Amid protests, Arizona appeals ruling on state immigration law
50 demonstrators arrested in clash at US courthouse
PHOENIX — Arizona asked an appeals court yesterday to lift a judge’s order blocking most of the state’s immigration law as the capital city filled with protesters, including about 50 who were arrested for confronting officers in riot gear.
Governor Jan Brewer called Wednesday’s decision by US District Judge Susan Bolton to block some aspects of the law “a bump in the road,’’ and the state appealed to the US Court of Appeals for the Ninth Circuit, in San Francisco, yesterday.
Hundreds of protesters began marching at dawn, gathering in front of the federal courthouse where Bolton issued her ruling. They marched on to the office of Maricopa County Sheriff Joe Arpaio, who has made a crackdown on illegal immigration one of his signature issues.
At least 23 demonstrators were arrested after blocking the entrance and beating on the large steel doors leading to the Maricopa County jail in downtown Phoenix. Sheriff’s deputies in riot gear opened the doors and waded into the crowd, hauling off those who didn’t move.
Dozens of others were arrested throughout the day while trying to cross a police line, entering closed-off areas, or sitting in the street and refusing to leave. Former state senator Alfredo Gutierrez, who ran unsuccessfully for governor in 2002, was among them. A photographer for the Arizona Republic also was detained.
Marchers chanted “Sheriff Joe, we are here, we will not live in fear.’’ In the crowd was a drummer wearing a papier-mâché Sheriff Joe head and dressed in prison garb.
Arpaio vowed to go ahead with a crime sweep targeting illegal immigrants. Phoenix police made most of the early arrests, before protesters moved to the jail.
“My deputies will arrest them and put them in pink underwear,’’ Arpaio said, referring to one of his odd methods of punishment for prisoners. “Count on it.’’
Arizona is the nation’s epicenter of illegal immigration, with more than 400,000 undocumented residents. The state’s border with Mexico is awash with smugglers who funnel narcotics and immigrants throughout the United States, and supporters of the new law say the influx of illegal immigrants drains vast sums of money from hospitals, education, and other services.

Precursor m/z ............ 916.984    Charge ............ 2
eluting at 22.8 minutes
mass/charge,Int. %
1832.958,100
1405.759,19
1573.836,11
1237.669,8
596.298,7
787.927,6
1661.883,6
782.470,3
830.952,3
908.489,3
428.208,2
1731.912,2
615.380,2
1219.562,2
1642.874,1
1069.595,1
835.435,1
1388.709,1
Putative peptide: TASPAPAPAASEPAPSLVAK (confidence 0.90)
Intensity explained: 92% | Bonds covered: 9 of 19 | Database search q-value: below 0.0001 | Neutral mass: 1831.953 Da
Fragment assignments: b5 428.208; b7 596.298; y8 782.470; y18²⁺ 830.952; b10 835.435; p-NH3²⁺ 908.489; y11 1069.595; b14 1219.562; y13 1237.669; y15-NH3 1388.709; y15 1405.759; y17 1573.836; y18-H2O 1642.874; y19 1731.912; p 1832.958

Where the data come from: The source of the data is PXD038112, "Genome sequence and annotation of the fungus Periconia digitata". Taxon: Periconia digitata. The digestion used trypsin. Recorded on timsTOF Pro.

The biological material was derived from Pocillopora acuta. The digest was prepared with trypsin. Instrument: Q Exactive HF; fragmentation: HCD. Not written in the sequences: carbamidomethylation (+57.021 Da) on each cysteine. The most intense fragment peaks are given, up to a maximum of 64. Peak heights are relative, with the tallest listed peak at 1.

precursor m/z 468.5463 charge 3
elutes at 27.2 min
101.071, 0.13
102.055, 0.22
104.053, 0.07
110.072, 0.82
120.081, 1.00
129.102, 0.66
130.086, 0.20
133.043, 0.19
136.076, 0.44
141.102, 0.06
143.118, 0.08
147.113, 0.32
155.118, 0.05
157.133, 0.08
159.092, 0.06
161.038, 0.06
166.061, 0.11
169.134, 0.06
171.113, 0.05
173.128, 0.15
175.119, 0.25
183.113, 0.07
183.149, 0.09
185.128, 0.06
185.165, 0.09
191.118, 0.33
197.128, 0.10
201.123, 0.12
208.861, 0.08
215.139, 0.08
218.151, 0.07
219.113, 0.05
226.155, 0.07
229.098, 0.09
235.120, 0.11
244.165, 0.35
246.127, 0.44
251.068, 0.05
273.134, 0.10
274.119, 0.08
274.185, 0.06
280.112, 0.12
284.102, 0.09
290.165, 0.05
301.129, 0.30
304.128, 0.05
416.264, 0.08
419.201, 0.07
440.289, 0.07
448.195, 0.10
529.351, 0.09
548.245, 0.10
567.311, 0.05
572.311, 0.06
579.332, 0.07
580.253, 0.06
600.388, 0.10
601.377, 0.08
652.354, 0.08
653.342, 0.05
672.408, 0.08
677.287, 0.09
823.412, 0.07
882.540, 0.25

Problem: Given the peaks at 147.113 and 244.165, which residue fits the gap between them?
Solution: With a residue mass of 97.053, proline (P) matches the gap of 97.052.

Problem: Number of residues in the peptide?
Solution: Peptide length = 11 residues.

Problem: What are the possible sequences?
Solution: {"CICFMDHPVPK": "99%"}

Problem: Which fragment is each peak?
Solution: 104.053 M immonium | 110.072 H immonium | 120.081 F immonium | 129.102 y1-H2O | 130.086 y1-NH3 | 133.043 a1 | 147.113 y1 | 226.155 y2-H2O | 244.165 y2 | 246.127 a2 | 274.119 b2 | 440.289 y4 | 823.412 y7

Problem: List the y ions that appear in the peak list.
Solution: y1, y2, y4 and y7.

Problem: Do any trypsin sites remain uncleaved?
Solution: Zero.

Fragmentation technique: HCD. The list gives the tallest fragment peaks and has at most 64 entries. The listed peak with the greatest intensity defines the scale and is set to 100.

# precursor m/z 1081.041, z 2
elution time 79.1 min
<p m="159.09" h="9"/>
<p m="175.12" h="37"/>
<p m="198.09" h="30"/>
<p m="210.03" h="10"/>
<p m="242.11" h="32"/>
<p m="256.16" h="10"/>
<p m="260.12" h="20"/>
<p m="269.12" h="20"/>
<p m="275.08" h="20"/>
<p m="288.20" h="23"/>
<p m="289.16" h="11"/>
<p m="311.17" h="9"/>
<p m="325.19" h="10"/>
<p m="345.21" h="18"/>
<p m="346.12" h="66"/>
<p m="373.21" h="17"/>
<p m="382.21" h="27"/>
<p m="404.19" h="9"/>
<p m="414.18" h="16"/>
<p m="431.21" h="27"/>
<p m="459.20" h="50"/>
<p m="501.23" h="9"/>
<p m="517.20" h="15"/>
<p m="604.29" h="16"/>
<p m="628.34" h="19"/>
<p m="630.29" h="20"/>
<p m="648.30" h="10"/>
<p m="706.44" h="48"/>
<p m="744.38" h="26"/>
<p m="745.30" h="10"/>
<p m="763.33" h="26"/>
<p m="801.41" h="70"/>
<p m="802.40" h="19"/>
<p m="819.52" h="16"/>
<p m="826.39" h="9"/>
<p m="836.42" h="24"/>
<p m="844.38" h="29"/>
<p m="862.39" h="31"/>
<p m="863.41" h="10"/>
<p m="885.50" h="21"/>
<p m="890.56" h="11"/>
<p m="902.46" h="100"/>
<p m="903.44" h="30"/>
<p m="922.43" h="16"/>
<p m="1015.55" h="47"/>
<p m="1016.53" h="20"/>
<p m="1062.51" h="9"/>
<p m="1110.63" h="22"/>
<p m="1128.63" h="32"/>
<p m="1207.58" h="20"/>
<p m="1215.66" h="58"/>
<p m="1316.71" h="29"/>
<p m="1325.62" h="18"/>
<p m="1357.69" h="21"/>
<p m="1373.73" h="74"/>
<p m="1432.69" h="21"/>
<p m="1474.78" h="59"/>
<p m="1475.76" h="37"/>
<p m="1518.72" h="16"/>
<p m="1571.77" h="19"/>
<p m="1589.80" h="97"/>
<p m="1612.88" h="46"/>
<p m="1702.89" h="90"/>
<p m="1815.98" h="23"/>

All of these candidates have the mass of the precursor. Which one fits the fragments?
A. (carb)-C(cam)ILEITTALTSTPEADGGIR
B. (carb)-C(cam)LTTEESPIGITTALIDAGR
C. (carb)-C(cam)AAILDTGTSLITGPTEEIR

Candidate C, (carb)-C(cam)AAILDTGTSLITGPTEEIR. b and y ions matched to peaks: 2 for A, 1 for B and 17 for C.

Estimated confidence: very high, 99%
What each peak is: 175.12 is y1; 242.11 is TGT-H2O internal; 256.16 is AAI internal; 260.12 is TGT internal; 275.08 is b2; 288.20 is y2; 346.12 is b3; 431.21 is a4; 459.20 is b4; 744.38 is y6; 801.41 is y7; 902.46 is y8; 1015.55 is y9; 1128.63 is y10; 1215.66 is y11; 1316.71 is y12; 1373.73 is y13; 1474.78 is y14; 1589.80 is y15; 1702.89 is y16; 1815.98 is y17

In Tucson, 50 to 100 people gathered at a downtown street corner. One group protested the law while a second supported it. Linda Galindo, Tucson police spokeswoman, said one man was arrested for threatening people in the other group.
In Los Angeles, about 200 protesters invaded a busy intersection west of downtown. Police waited more than three hours before declaring it an unlawful assembly. Most of the demonstrators left peacefully, but about a dozen, linked together with plastic pipes and chains, lay in the street in a circle as an act of civil disobedience. Officer Bruce Borihanh said police were cutting the protesters’ chains and taking them away to be booked for failure to disperse.
In New York City, about 300 immigrant advocates gathered near the federal courthouse in lower Manhattan.
Councilman Jumaane Williams, a first-generation Caribbean-American, told the crowd: “We won a slight battle in Arizona, we’ve got to continue with the war.’’
Bolton indicated the government has a good chance at succeeding in its argument that federal immigration law trumps state law. But the key sponsor of Arizona’s law, Representative Russell Pearce, a Republican, said the state would ultimately win the case.
In her temporary injunction, Bolton delayed the most contentious provisions of the law, including a section that required officers to check a person’s immigration status while enforcing other laws. She also barred enforcement of parts requiring immigrants to carry their papers and banned illegal immigrants from soliciting employment in public places. The judge also blocked officers from making arrests of suspected illegal immigrants without warrants.